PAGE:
Lobeck argued that since the use of the Nally’s lot is commercial, that was the same as if the home was located in a residential zone.

Alan Garrett, Anna Maria’s planner, agreed under questioning that the use was residential.

"But the zoning is commercial, and the house required a variance," he said.

Lobeck countered that the improvements at the Sandbar would cause problems for his clients.

"That’s why residential uses are not permitted in the commercial zone," Garrett said.

Garrett said that the plans conformed with all city codes.

"The final site plan is in substantial compliance with the preliminary site plan that was addressed on June 29, 2005."

Ed Chiles, the Sandbar’s owner, began the expansion and renovation plans after being sued over lack of compliance with the requirements of the Americans With Disabilities Act. He was ordered to bring the restrooms and the parking at the restaurant into compliance with the act. He decided the renovation that was needed to comply with the law also provided an opportunity to do a complete makeover at the historic restaurant.

Chiles swapped a strip of land he owned in the middle of his property with a strip the city owned adjacent to the existing restaurant building. That swap enabled Chiles to expand his building to the east enough to build restrooms that meet ADA requirements.

In exchange, Chiles offered to make a landscaped and paved public walkway running the length of his property. At the north end of his property, he agreed to extend the walkway through the city’s beach access on Spring Avenue so that people with disabilities and others could get out to the beach and "enjoy the sunsets."

That beach access and one to the south of the Sandbar property were the subject of discussion at the final site plan hearing.

"My client will take liability for the portion of the walkway on his property and he agrees to maintain it," said Ricinda Perry, an attorney representing Chiles. "However, we do not think it’s fair to ask him to bear the liability on the city-owned beach accesses."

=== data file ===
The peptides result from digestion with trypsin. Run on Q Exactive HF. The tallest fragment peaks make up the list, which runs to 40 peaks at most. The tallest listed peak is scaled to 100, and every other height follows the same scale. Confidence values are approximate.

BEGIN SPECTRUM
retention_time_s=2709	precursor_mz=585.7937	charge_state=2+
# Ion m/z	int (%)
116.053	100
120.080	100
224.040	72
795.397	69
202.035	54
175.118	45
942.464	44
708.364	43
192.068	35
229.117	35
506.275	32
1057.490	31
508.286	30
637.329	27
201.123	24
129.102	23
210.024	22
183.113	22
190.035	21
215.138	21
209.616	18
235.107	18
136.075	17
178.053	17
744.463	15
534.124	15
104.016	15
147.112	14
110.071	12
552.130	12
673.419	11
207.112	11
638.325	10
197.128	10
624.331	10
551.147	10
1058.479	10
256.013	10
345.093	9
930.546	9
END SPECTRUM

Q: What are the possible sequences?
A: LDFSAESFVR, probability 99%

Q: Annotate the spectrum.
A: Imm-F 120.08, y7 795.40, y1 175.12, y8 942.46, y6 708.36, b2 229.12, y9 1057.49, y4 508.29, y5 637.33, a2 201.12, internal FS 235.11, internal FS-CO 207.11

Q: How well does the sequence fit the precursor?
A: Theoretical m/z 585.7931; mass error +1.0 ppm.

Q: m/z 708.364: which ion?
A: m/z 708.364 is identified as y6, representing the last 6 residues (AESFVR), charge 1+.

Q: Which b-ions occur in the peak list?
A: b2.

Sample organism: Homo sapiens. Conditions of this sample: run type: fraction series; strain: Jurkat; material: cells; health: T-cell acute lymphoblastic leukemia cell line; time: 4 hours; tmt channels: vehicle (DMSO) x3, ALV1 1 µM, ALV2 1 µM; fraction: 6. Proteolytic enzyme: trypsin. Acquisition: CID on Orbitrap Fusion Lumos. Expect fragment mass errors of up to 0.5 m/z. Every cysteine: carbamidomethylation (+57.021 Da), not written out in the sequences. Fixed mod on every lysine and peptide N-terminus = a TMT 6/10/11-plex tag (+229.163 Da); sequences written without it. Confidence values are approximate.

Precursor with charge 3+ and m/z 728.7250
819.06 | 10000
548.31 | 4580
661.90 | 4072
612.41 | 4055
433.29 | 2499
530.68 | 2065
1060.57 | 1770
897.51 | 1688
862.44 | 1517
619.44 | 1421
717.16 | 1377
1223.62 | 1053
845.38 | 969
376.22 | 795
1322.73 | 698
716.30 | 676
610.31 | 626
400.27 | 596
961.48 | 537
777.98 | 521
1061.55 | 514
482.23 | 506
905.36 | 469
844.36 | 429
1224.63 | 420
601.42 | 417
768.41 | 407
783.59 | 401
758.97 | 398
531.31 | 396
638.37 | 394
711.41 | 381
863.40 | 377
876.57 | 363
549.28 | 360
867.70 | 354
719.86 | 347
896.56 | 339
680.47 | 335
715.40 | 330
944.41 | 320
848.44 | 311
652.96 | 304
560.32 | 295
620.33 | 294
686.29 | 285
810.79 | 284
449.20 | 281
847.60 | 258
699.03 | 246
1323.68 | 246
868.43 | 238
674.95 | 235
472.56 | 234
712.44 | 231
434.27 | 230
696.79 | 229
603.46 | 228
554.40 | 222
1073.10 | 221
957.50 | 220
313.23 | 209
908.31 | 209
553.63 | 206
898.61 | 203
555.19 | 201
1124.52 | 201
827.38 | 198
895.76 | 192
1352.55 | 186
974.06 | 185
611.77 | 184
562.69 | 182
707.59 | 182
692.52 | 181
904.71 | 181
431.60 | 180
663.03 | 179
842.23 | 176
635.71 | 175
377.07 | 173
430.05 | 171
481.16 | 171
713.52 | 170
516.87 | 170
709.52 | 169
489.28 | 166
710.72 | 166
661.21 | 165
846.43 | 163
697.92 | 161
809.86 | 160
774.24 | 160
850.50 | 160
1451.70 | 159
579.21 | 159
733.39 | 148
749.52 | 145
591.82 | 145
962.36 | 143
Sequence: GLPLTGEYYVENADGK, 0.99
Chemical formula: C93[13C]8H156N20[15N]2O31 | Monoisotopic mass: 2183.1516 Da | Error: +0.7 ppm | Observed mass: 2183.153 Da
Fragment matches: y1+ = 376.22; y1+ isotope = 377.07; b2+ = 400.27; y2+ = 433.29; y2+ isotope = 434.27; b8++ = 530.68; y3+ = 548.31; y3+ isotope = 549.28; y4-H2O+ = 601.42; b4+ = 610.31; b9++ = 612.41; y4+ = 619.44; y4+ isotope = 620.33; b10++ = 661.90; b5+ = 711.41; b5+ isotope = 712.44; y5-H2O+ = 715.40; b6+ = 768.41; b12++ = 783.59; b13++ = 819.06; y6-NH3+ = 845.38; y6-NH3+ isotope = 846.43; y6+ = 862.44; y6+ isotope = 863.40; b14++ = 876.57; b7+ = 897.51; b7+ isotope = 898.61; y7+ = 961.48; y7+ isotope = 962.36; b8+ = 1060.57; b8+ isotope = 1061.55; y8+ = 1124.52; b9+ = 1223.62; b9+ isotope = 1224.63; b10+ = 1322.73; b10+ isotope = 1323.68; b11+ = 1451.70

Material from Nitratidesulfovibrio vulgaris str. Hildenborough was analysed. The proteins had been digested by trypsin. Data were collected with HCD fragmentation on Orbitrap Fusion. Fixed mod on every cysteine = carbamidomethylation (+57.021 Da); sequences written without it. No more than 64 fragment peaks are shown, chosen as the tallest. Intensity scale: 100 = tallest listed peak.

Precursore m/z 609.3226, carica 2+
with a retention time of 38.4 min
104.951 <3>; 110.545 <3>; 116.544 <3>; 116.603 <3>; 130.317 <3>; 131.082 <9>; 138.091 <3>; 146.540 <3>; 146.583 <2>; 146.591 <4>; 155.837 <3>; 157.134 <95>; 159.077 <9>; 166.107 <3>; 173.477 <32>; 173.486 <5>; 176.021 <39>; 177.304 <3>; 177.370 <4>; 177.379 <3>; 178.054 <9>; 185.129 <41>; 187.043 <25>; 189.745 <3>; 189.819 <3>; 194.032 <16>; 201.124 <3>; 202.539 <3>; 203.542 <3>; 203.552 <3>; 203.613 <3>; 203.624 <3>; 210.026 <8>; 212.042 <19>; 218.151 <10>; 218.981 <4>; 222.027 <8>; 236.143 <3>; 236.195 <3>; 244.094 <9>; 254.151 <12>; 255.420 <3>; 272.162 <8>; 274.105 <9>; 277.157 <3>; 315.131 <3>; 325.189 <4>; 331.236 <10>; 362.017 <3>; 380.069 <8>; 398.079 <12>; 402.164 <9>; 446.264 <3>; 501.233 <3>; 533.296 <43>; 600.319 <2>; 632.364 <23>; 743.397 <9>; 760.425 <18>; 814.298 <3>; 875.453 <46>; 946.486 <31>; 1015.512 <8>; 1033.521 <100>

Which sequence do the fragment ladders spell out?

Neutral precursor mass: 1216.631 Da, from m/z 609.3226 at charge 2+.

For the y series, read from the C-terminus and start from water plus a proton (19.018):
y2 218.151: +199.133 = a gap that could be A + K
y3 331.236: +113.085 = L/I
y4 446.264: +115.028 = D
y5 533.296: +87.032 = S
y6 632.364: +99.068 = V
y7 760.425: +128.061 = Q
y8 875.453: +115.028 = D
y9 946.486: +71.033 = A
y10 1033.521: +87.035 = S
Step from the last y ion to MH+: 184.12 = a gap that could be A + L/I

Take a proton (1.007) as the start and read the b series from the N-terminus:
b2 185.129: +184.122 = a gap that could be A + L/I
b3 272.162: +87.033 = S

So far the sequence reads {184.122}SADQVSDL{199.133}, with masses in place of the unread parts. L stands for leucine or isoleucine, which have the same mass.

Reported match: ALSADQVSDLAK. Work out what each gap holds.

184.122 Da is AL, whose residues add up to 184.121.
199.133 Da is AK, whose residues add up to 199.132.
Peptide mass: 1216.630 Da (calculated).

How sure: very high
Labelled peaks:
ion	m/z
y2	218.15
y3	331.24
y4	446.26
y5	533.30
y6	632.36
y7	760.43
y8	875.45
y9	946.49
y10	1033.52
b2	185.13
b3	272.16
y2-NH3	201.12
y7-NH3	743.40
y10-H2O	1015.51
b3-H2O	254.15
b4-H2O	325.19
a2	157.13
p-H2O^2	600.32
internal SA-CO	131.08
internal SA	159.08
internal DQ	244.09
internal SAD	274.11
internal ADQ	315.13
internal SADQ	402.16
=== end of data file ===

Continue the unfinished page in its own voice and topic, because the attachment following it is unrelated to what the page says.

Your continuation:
In the end, the agreement was for Chiles to maintain the beach accesses and for the city to assume liability.

There was strong objection from neighboring residents on the use of Spring Lane.

"We take exception to the proposed extension of the Sandbar parking lot into Spring Lane for the use of so-called drive aisles," said Judy Adams. "This proposed drive aisle is in fact a part of the proposed parking lot and should be contained within the walls of the lot."

An agreement was hammered out whereby the lot will be designed so that cars can’t block out into Spring Avenue or Spring Lane.

Chiles also agreed to remove all the existing shell and hard pack surface from his entire parking area and replace it with some pervious material so rainwater can soak down into the ground instead of flowing onto neighboring property.

The site plan also includes a drainage plan that is designed to improve the flooding that takes place there when it rains.

Commissioners unanimously approved the plan.

Whitmore to seek county post

By Pat Copeland
sun staff writer

HOLMES BEACH — After months of speculation, Mayor Carol Whitmore has announced that she will run for Pat Glass’ at-large seat on the Manatee County Commission and people are lining up to support her.

"I’m overwhelmed with all the support," she said.

Earlier in the year, she had considered running for the seat but decided against it when former county commissioner Ed Chance said he planned to run.

"I backed out because of the time and resources it would take to run against Ed," Whitmore explained. "I decided it would take too much away from my job as mayor.

"I gave my support to Ed. I knew him and worked with him when I was a city commissioner and he was a county commissioner. We always worked well together."

After Chance passed away last week, Whitmore said state Sen. Mike Bennett came to her asking her to step into the race.

"He came to my office and said, ‘We need someone that we can communicate with and work with,’" she explained. "He is having a fundraiser for me at his house on July 12."

Whitmore said Glass, state Rep. Ron Reagan, developer Pat Neal, all of the local mayors, as well as local physicians and Island residents, have called expressing their support of her campaign.

"I have good working relations with everybody," she said. "They all know who I am. I’ve never lied or done a back room deal."

Whitmore said she plans on running an aggressive campaign because she is starting late. Challengers include Stella Burnett and Craig Trigueiro.

Whitmore is office manager and nurse at the practice of her husband, Dr. Andre Renard. She has served as mayor of Holmes Beach for eight years, and prior to that she served on the city commission.